Be it playing music or physical exercise, to become better and more proficient in our skill level we have to ‘consciously’ practise to improve – constantly pushing the boundaries of how we think or act in order to get better and discover our true potential.
From my years of experience in the environmental movement there is a widespread tendency not to do that – to accept debates or assumptions as they are, and not test those ideas against what the most recent objective research data demonstrates.
2022/23 represents the anniversary of many significant environmental works. To mark these auspicious anniversaries, this new presentation seeks to use the latest data on ecological change to test contemporary assumptions about the environment and ecological change, against the background those original texts presented 35, 50, or 60 years ago.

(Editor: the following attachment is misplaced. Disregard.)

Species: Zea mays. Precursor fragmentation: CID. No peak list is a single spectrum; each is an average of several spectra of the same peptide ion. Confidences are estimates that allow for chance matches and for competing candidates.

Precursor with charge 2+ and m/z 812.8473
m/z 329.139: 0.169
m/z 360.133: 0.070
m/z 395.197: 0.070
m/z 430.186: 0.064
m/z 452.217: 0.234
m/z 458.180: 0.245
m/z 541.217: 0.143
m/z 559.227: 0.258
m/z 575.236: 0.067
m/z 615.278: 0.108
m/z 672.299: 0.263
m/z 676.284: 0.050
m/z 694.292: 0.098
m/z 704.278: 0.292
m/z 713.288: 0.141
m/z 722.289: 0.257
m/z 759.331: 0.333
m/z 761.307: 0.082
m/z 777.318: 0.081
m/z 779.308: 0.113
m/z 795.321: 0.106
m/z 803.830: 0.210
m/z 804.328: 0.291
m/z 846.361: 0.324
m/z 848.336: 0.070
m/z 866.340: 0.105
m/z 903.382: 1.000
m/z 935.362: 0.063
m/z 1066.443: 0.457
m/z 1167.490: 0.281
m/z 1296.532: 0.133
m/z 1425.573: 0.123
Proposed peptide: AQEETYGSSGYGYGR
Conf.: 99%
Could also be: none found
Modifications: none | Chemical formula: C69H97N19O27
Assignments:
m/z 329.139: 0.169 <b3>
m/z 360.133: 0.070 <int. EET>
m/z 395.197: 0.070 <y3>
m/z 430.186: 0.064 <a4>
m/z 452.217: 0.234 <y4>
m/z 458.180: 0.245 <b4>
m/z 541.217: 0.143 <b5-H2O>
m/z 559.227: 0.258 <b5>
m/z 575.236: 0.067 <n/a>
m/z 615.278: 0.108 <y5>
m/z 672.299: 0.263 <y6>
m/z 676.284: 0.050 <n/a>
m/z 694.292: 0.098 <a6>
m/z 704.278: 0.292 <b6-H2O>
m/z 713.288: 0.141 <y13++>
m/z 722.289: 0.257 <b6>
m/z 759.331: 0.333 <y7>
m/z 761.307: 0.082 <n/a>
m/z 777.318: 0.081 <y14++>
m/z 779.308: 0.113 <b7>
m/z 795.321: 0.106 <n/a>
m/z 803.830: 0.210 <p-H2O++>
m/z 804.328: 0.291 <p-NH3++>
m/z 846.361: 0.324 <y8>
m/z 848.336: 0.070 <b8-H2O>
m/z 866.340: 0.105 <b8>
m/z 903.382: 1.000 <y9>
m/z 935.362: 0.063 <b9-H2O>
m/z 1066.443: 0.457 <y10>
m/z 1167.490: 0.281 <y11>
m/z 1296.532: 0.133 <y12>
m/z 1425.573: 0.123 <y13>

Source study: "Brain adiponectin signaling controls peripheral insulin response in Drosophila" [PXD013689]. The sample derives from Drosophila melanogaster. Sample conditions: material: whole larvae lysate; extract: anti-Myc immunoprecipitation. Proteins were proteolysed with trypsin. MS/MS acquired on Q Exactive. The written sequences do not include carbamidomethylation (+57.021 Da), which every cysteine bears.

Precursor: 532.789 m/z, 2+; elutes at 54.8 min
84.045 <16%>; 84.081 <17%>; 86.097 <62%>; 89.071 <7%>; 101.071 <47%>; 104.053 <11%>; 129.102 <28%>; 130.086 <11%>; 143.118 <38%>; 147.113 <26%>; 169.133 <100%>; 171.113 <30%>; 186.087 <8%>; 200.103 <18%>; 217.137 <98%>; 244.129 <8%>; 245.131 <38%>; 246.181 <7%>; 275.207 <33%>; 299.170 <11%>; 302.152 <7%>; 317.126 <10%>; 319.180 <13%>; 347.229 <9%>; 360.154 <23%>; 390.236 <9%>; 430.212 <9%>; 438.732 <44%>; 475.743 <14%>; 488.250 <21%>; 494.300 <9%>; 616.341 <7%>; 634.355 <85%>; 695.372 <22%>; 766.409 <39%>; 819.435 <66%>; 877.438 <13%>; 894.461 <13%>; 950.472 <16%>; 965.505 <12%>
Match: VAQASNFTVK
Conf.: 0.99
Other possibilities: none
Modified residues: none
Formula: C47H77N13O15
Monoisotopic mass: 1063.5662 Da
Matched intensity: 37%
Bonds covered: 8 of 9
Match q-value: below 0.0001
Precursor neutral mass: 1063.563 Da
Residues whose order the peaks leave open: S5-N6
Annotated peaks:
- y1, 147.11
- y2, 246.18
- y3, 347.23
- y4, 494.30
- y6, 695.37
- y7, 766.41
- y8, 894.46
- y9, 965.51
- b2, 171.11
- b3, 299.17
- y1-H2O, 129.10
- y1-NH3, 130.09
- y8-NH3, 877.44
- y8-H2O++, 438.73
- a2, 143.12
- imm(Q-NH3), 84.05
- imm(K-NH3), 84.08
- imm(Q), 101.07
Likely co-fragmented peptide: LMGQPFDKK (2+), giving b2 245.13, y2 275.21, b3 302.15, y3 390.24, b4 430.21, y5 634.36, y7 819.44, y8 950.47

This presentation reflects upon some of my recent work, as well as using new information to create new insights that I will publish more on over the coming year. The sections below give links to background information on each slide:
The title slide for this presentation may only be temporary… as hopefully will be the current government!
I’m not sure people appreciate (due to our compromised & uncritical mainstream media) just how ideological this current government is, the role of the ‘dark money’ lobby groups who now hold sway in Westminster politics and the media in this transition (centred on Tufton Street think tanks), and just how far those groups are willing to go in their effort to dismantle the environmental protections evolved over the last 40 years.